That Instagram post you saw with the girl holding a green smoothie in a mason jar claiming to be #zerowaste probably isn’t. Though I’m sure she creates less waste than the average joe, unless she grows her own hemp to weave her underwear, it’s safe to say that even ‘Try Hard Trina’ isn’t 100% eco-friendly. There are a growing number of people who claim to be part of the zero waste community, such as the ‘Fairly Local Family’, who minimize their waste so drastically that they can fit a year (or more) of trash into a dainty eight-ounce jar. Though this may seem waste-less, in the modern era you can never truly reduce your waste to zero. The idea of zero waste is fraught with failure. Items, such as food from bulk bins, arrive at the store in packaging even if they are coming home package-free. Second-hand clothes will eventually wear out and get tossed. You will contribute to the waste stream unless you decide to live off the grid or move to a zero-waste community like Kamikatsu, Japan. Creating no waste is a goal, something you attempt- like maintaining a 4.0 throughout all of college. But remember, as some students say, “C’s get degrees”, you don’t need reusable toilet paper to make a difference.
How do I Minimize Waste?
Instead of focusing on the “zero” in zero waste, it’s more important to focus on minimizing waste. Unless society gets on the bandwagon of change, your great-great-grandchildren could live in a wasteland such as the one Wall-e has been warning us about. Even if every single water bottle got recycled, simply drinking tap water from a reusable cup creates less waste, less greenhouse gas emissions, and less energy (via transportation and industrial processing) than even the most efficient recycling program. Taking the low waste approach considers the product’s life cycle, not just its recyclability.
Try to Focus on the 6 Rs:
- Refuse what you don’t need (single-use plastic: when you order delivery specify “no utensils”, paper towels, plastic razors, etc)
- Reduce what you do need ( Stop buying new clothes, eat the food you have before buying more)
- Reuse what you have (try to fix an item before throwing it out, use empty food containers)
- Rot what’s left (when shopping buy items that can be composted)
- Recycle as a last step when the previous 5 R’s won’t work
Every single paper towel, razor, or grocery bag that gets thrown away doesn’t just disappear. The U.S alone produces 250 million tons of trash per year; about 4.4 pounds of trash per person per day. If the thought of putting every bit of trash you are responsible for into a jar is too excessive, try lessening your waste by 10% and gradually increase that percentage. If every person minimized their trash by a mere 10% we would be saving ~1.5 million pounds of trash per day. Zero waste isn’t an all-or-nothing challenge.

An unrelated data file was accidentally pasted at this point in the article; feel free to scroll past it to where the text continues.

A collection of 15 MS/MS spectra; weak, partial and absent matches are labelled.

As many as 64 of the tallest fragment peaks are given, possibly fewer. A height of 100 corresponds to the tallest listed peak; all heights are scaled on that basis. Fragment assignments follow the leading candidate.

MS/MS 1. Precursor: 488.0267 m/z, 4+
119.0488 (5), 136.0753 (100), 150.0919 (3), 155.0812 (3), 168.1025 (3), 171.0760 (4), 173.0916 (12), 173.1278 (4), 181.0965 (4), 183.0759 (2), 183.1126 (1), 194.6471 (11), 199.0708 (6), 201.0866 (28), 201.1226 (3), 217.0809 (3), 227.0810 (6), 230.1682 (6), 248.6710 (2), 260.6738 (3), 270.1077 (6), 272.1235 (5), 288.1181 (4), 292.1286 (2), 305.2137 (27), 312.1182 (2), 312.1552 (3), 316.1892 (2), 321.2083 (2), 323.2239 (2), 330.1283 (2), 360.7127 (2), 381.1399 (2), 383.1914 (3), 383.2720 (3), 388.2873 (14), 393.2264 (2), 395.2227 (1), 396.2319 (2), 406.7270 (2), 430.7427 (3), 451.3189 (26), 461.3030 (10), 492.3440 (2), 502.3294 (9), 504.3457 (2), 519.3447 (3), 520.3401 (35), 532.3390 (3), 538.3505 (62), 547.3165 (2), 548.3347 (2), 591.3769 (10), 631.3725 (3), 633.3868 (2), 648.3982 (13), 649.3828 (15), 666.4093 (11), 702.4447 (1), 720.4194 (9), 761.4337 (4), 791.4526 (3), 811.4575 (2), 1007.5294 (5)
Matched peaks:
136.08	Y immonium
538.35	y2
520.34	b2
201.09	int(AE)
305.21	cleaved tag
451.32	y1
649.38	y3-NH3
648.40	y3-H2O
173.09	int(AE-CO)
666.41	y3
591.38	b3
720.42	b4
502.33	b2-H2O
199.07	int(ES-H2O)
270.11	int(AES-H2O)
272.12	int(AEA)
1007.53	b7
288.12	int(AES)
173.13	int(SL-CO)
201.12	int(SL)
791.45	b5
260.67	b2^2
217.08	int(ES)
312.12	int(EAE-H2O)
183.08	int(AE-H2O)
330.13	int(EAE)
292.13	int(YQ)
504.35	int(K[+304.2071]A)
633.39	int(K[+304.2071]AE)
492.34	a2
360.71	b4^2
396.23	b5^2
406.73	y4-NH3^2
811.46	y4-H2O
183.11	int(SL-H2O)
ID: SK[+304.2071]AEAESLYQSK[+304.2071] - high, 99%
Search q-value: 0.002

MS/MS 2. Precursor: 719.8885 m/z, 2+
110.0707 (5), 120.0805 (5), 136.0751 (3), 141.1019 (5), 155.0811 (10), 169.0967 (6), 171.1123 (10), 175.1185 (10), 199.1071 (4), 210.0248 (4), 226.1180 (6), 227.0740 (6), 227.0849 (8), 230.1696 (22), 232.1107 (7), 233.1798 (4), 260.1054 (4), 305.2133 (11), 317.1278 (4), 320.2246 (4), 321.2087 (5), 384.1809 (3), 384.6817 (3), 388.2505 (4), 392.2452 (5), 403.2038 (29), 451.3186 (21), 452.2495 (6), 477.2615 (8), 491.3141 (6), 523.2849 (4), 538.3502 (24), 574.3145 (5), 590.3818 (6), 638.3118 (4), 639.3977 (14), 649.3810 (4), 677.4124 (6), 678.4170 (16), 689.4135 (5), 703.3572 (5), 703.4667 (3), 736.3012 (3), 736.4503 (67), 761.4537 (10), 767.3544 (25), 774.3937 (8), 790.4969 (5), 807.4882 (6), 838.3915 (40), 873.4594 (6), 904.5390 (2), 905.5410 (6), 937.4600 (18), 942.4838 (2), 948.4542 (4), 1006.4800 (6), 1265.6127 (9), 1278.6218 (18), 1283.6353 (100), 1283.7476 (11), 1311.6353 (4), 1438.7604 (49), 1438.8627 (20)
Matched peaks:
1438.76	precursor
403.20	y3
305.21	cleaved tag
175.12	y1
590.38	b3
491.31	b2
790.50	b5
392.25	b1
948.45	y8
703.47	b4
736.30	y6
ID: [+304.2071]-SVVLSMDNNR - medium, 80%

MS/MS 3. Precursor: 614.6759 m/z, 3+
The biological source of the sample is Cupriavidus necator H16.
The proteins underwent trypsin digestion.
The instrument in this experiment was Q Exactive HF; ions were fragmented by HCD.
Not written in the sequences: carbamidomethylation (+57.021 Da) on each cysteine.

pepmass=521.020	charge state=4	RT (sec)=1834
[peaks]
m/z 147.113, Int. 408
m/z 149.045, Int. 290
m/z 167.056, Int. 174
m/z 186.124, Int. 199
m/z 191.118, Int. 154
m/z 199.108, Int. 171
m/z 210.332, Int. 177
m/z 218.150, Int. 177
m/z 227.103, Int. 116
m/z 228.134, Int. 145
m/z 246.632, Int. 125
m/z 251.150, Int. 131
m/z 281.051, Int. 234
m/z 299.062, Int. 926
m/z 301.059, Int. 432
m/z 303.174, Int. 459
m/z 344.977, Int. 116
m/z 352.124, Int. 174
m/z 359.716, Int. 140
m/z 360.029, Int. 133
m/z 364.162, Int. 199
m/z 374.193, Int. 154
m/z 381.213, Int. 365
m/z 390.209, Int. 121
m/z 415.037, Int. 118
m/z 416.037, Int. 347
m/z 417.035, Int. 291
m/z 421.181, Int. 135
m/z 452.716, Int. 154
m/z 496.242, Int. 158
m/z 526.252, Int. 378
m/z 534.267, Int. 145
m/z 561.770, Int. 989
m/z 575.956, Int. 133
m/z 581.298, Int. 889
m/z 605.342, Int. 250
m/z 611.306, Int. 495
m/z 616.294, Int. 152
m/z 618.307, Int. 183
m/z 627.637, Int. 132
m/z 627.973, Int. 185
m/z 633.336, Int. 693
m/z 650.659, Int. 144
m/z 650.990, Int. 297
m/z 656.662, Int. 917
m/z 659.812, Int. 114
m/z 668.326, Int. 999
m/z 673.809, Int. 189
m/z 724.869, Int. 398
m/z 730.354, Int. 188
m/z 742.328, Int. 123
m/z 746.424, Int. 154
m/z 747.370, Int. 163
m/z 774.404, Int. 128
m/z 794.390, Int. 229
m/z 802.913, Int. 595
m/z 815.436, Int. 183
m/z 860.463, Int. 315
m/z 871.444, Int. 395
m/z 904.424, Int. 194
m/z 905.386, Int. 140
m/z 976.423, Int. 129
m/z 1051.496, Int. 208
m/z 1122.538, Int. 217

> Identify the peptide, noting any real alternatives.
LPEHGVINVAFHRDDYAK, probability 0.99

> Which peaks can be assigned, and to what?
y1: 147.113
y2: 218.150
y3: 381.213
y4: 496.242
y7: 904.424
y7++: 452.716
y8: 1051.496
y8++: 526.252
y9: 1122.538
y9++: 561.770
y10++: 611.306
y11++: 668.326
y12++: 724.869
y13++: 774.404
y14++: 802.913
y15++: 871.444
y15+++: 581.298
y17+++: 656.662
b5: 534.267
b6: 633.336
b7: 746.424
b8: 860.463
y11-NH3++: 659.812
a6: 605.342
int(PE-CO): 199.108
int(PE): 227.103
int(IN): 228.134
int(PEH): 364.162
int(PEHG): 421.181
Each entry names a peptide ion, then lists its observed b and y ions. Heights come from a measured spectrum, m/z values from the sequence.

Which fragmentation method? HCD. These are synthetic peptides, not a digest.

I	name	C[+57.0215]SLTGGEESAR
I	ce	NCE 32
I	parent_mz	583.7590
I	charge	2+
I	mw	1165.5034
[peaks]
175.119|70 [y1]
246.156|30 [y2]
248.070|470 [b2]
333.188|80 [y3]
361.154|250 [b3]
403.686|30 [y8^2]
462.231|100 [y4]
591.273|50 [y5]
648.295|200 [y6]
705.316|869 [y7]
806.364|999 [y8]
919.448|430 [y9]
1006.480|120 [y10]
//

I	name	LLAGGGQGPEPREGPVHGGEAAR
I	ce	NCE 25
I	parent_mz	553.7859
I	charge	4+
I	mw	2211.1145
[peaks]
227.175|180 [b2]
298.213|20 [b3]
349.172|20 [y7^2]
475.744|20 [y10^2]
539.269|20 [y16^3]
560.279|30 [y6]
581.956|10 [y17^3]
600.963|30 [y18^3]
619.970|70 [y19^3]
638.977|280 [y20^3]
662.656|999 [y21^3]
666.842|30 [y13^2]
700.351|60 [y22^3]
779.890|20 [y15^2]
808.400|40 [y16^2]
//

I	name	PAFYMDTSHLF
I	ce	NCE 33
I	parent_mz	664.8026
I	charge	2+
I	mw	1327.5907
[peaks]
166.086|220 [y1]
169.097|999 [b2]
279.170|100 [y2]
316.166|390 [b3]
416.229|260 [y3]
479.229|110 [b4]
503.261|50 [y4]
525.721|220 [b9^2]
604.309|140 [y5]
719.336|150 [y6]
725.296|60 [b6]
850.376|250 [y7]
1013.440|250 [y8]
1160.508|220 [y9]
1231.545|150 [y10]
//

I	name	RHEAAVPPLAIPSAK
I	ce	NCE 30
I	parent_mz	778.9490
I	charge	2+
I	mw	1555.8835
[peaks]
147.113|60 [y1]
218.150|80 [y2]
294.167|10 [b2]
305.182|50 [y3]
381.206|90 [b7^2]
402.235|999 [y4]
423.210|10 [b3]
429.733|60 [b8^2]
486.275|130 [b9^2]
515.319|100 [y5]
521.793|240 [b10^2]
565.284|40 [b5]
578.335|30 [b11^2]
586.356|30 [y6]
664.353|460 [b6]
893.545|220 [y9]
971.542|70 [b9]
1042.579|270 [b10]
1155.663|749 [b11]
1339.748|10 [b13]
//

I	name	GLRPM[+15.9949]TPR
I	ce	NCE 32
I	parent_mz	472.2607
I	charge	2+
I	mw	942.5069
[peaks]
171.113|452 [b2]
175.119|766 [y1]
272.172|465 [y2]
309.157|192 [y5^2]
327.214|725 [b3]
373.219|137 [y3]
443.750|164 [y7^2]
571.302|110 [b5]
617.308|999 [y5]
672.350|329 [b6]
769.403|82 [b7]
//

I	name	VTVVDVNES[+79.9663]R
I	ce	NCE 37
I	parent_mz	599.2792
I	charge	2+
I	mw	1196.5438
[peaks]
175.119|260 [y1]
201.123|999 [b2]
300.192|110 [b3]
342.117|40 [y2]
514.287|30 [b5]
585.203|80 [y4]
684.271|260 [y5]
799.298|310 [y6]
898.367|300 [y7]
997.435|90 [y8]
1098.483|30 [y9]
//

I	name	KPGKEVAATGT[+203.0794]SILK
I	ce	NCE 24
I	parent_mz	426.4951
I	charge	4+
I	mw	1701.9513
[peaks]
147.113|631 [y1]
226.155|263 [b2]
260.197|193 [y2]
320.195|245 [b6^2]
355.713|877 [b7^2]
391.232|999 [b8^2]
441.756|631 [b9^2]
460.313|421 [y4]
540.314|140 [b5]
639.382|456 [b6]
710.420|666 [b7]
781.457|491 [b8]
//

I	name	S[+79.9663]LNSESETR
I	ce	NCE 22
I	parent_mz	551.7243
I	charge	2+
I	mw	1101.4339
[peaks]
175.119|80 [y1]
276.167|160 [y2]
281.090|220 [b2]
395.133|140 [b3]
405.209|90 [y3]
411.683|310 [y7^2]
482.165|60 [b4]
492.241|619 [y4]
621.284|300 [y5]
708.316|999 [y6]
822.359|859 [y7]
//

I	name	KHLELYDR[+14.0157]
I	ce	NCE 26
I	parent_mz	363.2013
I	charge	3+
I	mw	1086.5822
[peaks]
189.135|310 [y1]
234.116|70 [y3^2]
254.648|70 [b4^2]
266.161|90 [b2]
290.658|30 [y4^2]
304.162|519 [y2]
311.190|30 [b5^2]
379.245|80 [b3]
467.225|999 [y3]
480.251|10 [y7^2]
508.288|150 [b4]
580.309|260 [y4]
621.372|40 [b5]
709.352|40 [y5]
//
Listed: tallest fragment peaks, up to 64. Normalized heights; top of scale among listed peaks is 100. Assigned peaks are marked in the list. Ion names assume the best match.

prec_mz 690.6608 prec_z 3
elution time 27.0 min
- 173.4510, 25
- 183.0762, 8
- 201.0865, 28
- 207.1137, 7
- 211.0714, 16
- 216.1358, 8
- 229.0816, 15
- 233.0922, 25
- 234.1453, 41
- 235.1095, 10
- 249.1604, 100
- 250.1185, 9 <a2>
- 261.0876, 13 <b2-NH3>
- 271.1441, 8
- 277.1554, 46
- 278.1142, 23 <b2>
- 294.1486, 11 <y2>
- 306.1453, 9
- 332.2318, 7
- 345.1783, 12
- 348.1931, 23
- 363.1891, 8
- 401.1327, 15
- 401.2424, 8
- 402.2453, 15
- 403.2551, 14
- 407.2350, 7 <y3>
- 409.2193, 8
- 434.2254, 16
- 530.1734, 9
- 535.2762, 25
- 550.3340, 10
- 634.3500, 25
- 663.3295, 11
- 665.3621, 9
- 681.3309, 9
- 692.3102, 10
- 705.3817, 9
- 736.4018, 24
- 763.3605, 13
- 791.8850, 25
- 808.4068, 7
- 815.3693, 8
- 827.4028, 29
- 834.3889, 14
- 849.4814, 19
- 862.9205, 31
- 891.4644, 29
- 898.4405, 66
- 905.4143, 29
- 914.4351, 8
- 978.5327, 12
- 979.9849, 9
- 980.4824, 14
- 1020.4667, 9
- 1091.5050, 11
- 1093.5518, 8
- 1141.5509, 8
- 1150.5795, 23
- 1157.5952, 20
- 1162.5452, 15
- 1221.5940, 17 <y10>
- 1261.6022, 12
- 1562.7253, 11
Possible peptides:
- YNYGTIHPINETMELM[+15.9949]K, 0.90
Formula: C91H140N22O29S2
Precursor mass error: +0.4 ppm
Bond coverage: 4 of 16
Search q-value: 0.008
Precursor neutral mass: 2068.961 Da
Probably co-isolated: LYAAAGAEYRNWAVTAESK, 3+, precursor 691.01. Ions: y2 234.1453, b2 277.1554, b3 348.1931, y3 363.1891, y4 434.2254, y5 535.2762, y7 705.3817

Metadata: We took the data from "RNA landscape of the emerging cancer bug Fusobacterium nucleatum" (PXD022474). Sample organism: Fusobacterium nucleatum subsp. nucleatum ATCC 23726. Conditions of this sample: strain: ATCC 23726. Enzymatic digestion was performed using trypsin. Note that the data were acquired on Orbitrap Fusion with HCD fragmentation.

“We don’t need a handful of people doing zero waste perfectly. We need millions of people doing it imperfectly” – Anne Marie Bonneau aka The Zero-Waste Chef
Green Investing with Less Waste
Although you may not realize it, if you’re invested in the overall stock market via your IRA, 401k, or any investment account, there are a few statistics you should be aware, and probably concerned about. 9% of companies in the S&P 500 burn or extract fossil fuels, 3% promote the use of tobacco, and 20% contribute to deforestation… Yikes! Now, you may be thinking that a quick fix to this would be to get any old ESG (Environmental, Social, Governance) portfolio, but you have to look under the hood of the actual holdings of those portfolios. In fact, those “environmentally friendly” portfolios do reduce their percentages in the three categories mentioned above, but certainly not by as much as you would think. Take a look at this graphic below to show the difference between the JUST the deforestation risk that comes with the average ESG portfolio. The rest can be found here.
We’ve already discussed how zero waste is impractical, if not impossible, so a significant decrease is one of the best ways we can keep the earth healthy. That’s why ‘Demand Green‘ exists. To give you a real investment option that actually does make a difference, and isn’t just designedto make investors feel better that their portfolio says “environmentally friendly”, when in fact, it’s not much better.
Always try to keep in mind the practicality of how we can be environmentally conscious as humans. As I said before, making a difference doesn’t mean you have to switch to reusable toilet paper. In fact, most of the best ways that we can improve the earth’s health don’t actually require much effort. They just require us to be a little more conscious about how we do things.